The hashtag “#BoycottAsda” has been trending on social media recently as people have been voicing their concerns over Asda’s decision to make changes to its employees’ contracts. It has been reported that employees have been told that if they do not sign up to a new “flexible” contract they may lose their jobs.
It just so happens that Asda has gone down this road before. In 2017, the supermarket chain offered workers a salary increase in exchange for voluntarily switching to a new contract that introduced unpaid breaks and a requirement to work over Bank Holidays.
As many people are of the opinion that these changes cannot be fair and that Asda cannot possibly introduce them, we wanted to try to shed some light on this and debunk any myths which may be circulating.
Can an employer change an employee’s contract without their consent?
There may be clauses in an employee’s contract of employment which give an employer the right to make reasonable changes without the employee’s consent such as:
A “flexibility” clause which may allow an employer to make changes to an employee’s working hours;
A “mobility” clause which may allow an employer to change where an employee is based; or
A general “variation” clause which permits an employer to make certain changes to terms of the contract overall.
So, in the case of ASDA employees, whether or not these changes are permitted depends on the way that the employees’ contracts are drafted and the nature of the changes which are being introduced.
What if the employee agrees to the changes?
If the employer and the employee agree to any changes to the employee’s contract, then these changes can come into place very easily. This could happen even where the employee’s contract does not include clauses which permit changes to the terms.
It is essential that any changes which are agreed are recorded in writing and signed by both the employee and the employer.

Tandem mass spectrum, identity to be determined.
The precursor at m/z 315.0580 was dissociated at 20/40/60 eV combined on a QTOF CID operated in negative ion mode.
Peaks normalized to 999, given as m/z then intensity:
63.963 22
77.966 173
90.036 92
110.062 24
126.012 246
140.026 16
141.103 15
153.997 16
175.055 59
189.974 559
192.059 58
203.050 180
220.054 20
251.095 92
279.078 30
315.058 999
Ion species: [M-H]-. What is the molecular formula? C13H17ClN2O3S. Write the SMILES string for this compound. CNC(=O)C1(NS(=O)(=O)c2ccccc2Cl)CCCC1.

What can an employee or employer do if there is no agreement to the changes?
If there are no clauses which permit the employer to make changes, this does not mean that the changes can’t be made. Here are a few ways that this can happen:
Unilateral imposition of the change
This is where an employer has introduced the changes without the employee’s consent and without having the relevant clauses in the contract permitting such changes. While this may mean that the employer is in breach of contract, such an approach may work as the employee may be taken to have impliedly agreed to the changes by his or her conduct by, for example, continuing to work under the new terms.
If the employee continues to work but does not accept the changes within the varied contract, they should make it abundantly clear to the employer that they are working under protest.
Alternatively, the employee could resign and bring a claim for constructive dismissal if the changes amount to a fundamental breach of the contract.
Notice, Dismissal and Re-Engagement
If the employee expressly refuses to agree to the changes to the contract, the employer can serve notice on the employee, terminate the employee’s existing contract and offer the employee continued employment on the new terms.
Where there are more than 20 employees who are to be dismissed and re-engaged, there will be obligations to carry out a collective consultation with these employees. This will require an employer to consult with union or employee representatives.
For the employer to take this action they need to put forward a business case explaining the reasons for introducing any changes. It is likely that this is what ASDA is relying on to bring about changes to its employees’ contracts even without their consent.
It is important to note that although the employer has offered the employee continuing employment on revised terms, this still counts as a dismissal. As a result, this may lead to an employee bringing legal action against an employer.
Therefore, it is extremely important for an employer and an employee to have open discussions to try and reach a compromise. But if not possible, there are routes to change terms without consent.
If you would like to discuss any of the matters included in this article, please contact a member of our Employment Team on 01603 610911.